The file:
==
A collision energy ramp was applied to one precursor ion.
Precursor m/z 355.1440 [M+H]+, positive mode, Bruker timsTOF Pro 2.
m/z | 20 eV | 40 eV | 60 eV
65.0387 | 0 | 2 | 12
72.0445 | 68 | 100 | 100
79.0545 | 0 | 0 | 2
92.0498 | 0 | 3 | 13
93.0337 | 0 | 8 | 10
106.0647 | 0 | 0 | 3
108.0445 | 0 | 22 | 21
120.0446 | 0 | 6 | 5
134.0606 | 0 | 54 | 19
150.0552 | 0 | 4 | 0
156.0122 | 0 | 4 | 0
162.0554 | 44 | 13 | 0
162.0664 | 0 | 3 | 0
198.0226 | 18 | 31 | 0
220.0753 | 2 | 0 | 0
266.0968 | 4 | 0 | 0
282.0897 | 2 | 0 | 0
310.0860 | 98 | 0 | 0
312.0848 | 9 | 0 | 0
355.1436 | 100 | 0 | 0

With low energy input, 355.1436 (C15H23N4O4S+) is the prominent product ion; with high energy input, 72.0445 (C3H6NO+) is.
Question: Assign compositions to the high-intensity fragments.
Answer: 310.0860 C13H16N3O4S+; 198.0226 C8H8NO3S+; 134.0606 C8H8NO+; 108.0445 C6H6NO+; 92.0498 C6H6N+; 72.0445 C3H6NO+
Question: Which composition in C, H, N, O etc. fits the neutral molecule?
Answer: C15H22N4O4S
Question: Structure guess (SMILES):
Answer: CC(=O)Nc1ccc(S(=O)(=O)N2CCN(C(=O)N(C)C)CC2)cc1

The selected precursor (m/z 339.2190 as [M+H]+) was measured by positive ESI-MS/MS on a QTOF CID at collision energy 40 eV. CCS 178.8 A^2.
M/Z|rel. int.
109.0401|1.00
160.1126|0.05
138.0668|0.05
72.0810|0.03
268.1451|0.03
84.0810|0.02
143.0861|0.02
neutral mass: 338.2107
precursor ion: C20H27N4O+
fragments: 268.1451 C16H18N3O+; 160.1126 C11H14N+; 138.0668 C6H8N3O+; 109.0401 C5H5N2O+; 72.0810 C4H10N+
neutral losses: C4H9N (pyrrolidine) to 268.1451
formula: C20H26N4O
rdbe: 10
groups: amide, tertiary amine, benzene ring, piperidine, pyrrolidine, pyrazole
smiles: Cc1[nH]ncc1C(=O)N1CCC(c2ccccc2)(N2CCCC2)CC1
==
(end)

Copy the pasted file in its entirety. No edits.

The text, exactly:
A collision energy ramp was applied to one precursor ion.
Precursor m/z 355.1440 [M+H]+, positive mode, Bruker timsTOF Pro 2.
m/z | 20 eV | 40 eV | 60 eV
65.0387 | 0 | 2 | 12
72.0445 | 68 | 100 | 100
79.0545 | 0 | 0 | 2
92.0498 | 0 | 3 | 13
93.0337 | 0 | 8 | 10
106.0647 | 0 | 0 | 3
108.0445 | 0 | 22 | 21
120.0446 | 0 | 6 | 5
134.0606 | 0 | 54 | 19
150.0552 | 0 | 4 | 0
156.0122 | 0 | 4 | 0
162.0554 | 44 | 13 | 0
162.0664 | 0 | 3 | 0
198.0226 | 18 | 31 | 0
220.0753 | 2 | 0 | 0
266.0968 | 4 | 0 | 0
282.0897 | 2 | 0 | 0
310.0860 | 98 | 0 | 0
312.0848 | 9 | 0 | 0
355.1436 | 100 | 0 | 0

With low energy input, 355.1436 (C15H23N4O4S+) is the prominent product ion; with high energy input, 72.0445 (C3H6NO+) is.
Question: Assign compositions to the high-intensity fragments.
Answer: 310.0860 C13H16N3O4S+; 198.0226 C8H8NO3S+; 134.0606 C8H8NO+; 108.0445 C6H6NO+; 92.0498 C6H6N+; 72.0445 C3H6NO+
Question: Which composition in C, H, N, O etc. fits the neutral molecule?
Answer: C15H22N4O4S
Question: Structure guess (SMILES):
Answer: CC(=O)Nc1ccc(S(=O)(=O)N2CCN(C(=O)N(C)C)CC2)cc1

The selected precursor (m/z 339.2190 as [M+H]+) was measured by positive ESI-MS/MS on a QTOF CID at collision energy 40 eV. CCS 178.8 A^2.
M/Z|rel. int.
109.0401|1.00
160.1126|0.05
138.0668|0.05
72.0810|0.03
268.1451|0.03
84.0810|0.02
143.0861|0.02
neutral mass: 338.2107
precursor ion: C20H27N4O+
fragments: 268.1451 C16H18N3O+; 160.1126 C11H14N+; 138.0668 C6H8N3O+; 109.0401 C5H5N2O+; 72.0810 C4H10N+
neutral losses: C4H9N (pyrrolidine) to 268.1451
formula: C20H26N4O
rdbe: 10
groups: amide, tertiary amine, benzene ring, piperidine, pyrrolidine, pyrazole
smiles: Cc1[nH]ncc1C(=O)N1CCC(c2ccccc2)(N2CCCC2)CC1